All of the acts of terror, no matter where and whom they come from, it is the gravest blow to the peace, and tranquility. No matter for what cause and to what ends they are directed, no act of terror could be condoned. Terror cannot be the form of the struggle for salvation.
Under various pretexts and distorting religious texts, some murderers attempt to justify their criminal acts. But, as Fethullah Gülen points out, this is in opposition to the core of Islam, as well as the values that Muslims should internalize. Before everyone else, the Muslims must oppose the violence that others attribute to Islam:
Muslims should stand up and say: There is no terror in real Islam. This is so because; Islam equates the killing of one person with unbelief. You can not kill a human. Even during a war, you cannot touch innocent people. Regarding this matter, no one can give a fatwa [religious verdict]. … Islam has not approved wars; it has tied it primarily to the goal of defense, and then as a last resort. In addition, within the framework of the principle which is elucidated in the Qur’an itself, “… disorder [rooted in rebellion against God and recognizing no laws] is worse than killing” (Al-Baqarah 2:191) in order to prevent disorder, irregularities, oppression, and defeatism it has permitted wars reluctantly. Nevertheless, for the first time in the history of mankind, it has brought certain limitations to it, and in the earliest period, it had set forth the legal rules for it. The works on this theme were written 13 centuries ago by the Muslim scholars, experts of the field. Even at the heated moment of the war, do not take the fear of God from out of your hearts. Do not forget that without the divine guidance and assistance of God, you could accomplish nothing. Always remember that Islam is the religion of peace and love.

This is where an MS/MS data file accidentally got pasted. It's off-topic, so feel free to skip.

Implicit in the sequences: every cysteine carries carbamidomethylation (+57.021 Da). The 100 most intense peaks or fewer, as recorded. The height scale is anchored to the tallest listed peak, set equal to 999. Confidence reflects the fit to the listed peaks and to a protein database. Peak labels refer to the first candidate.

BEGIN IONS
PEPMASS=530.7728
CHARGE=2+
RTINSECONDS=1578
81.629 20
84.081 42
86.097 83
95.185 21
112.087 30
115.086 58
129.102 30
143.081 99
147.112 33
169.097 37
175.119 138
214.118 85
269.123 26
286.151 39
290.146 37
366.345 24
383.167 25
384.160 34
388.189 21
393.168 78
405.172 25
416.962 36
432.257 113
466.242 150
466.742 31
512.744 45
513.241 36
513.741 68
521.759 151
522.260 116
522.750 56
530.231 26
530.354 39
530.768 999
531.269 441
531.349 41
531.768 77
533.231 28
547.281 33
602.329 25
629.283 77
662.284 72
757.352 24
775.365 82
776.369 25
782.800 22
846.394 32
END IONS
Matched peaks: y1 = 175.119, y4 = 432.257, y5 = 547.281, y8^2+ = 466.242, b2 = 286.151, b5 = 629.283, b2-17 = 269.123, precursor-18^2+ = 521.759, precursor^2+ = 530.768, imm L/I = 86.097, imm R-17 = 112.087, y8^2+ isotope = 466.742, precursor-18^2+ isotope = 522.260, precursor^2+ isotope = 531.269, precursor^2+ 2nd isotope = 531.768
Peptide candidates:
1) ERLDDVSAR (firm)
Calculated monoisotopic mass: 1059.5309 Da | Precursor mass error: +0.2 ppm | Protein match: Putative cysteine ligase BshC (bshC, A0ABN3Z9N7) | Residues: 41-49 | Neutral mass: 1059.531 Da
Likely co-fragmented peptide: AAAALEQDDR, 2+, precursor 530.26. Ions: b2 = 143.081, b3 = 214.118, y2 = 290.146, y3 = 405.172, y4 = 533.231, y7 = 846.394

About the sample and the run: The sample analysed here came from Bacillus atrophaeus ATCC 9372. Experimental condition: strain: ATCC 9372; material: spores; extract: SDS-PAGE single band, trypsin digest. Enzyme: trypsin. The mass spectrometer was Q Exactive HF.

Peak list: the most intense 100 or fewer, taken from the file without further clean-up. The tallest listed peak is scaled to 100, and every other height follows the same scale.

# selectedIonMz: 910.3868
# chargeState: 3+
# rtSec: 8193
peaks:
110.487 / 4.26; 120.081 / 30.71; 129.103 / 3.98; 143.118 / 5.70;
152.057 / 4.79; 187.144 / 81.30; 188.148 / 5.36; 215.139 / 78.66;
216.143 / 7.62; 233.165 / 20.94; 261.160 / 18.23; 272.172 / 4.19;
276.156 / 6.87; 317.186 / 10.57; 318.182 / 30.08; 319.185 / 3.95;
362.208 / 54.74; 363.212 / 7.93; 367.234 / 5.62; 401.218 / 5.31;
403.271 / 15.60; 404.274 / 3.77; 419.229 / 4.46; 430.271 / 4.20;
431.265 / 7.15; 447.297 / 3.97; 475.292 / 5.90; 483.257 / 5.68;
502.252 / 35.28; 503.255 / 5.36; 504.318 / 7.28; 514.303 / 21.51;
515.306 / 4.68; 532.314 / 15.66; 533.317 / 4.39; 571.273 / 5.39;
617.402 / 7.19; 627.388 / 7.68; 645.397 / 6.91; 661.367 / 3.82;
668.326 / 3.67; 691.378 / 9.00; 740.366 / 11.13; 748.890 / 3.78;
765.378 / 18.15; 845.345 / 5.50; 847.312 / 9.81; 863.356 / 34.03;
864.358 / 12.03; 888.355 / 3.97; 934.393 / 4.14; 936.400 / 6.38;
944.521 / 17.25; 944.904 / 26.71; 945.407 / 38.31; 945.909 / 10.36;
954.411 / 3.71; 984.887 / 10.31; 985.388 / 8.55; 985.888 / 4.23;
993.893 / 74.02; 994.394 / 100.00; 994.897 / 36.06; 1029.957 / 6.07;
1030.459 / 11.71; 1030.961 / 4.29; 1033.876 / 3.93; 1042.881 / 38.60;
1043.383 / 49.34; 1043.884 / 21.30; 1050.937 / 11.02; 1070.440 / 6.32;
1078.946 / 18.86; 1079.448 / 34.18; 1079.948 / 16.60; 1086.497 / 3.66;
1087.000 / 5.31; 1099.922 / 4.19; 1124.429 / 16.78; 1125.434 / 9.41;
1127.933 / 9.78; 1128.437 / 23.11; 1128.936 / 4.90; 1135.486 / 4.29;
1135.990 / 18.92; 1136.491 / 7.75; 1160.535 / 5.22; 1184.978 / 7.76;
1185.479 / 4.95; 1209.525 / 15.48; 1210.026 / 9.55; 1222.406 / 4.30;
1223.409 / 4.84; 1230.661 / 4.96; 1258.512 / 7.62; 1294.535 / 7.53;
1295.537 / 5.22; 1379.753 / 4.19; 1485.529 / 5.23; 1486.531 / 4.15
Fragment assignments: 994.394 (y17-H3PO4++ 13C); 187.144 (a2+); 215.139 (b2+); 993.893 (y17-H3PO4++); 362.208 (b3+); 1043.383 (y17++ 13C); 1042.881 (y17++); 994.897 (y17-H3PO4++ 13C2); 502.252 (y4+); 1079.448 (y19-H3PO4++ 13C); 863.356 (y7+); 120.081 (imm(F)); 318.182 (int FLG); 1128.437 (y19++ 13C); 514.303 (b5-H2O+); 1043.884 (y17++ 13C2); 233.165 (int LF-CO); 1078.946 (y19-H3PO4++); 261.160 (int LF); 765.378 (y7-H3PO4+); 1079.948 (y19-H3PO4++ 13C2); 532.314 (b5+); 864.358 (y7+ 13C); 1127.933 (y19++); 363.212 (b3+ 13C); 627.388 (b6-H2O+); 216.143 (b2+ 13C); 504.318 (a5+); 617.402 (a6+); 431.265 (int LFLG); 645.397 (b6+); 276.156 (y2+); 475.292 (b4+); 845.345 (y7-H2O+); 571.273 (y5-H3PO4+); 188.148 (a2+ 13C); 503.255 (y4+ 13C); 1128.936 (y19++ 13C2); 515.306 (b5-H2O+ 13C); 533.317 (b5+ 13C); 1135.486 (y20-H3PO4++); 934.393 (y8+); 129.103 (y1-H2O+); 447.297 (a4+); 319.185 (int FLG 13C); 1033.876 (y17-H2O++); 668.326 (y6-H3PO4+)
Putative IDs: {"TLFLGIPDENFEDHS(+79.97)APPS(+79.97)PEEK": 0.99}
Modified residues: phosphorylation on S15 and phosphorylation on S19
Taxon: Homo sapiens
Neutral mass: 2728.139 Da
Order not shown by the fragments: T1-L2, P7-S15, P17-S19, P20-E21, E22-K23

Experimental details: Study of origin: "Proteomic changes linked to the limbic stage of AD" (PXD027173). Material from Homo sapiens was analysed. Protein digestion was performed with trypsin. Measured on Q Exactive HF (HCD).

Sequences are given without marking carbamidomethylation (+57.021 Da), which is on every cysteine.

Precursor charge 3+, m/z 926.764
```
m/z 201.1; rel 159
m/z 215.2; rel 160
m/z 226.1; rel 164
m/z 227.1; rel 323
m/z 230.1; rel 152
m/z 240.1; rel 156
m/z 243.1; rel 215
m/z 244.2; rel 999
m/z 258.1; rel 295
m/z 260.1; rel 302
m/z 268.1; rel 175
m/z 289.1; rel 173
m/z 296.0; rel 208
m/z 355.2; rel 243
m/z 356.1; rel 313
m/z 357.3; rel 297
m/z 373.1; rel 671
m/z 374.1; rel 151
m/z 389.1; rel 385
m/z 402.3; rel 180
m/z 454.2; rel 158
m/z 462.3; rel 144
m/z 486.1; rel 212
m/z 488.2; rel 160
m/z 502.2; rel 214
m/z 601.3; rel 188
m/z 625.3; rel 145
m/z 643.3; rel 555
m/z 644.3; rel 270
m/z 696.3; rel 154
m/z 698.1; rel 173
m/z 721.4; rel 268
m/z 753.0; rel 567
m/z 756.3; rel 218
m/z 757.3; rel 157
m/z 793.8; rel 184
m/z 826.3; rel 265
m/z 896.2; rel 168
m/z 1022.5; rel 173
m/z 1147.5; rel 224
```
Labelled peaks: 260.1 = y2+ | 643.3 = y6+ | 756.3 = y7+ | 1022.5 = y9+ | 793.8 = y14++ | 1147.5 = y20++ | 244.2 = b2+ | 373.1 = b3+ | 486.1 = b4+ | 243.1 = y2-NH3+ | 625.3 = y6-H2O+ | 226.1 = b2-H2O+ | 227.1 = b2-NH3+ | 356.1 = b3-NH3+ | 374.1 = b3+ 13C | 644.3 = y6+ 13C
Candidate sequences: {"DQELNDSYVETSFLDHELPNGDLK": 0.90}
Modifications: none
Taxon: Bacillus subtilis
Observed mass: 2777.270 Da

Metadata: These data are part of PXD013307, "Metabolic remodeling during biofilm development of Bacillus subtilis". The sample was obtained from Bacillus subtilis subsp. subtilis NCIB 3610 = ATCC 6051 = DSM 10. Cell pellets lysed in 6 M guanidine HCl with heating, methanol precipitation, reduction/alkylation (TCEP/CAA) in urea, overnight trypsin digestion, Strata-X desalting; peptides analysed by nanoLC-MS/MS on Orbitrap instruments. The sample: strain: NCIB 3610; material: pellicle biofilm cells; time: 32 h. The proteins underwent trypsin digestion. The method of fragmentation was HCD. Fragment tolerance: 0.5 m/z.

The courage, heroism and the taqwa of the Messenger of God should always be a model for you. “Do not step over the orchards and fields ready to be harvested. Be respectful toward the monks and hermits inhabiting the temples, and those who gave themselves to God; and do not injure them. Do not kill the civilians, do not treat the women improperly, and do not wound the feelings of the defeated. Do not accept gifts from the native inhabitants. Do not try to shelter your soldiers in the houses of the inhabitants. Do not ever miss your five time daily prayers at all. Fear God! And do not forget that at any time, death can find you, far from the battle fields. Therefore, be always ready to face death,” and the commandments like those have gone into record in history as the advices of the heads of states, reminding the commanders when they were sent to the war- zones and they have been obeyed to the letter of laws, in minute details. It would be obvious that when required, only a state, within the framework of certain principles, can resort to, as the individuals or organizations on behalf of the Muslims cannot commit a terror, without any rules and directed against the values of humanity which needs to be protected…Terror cannot have any place in Islam.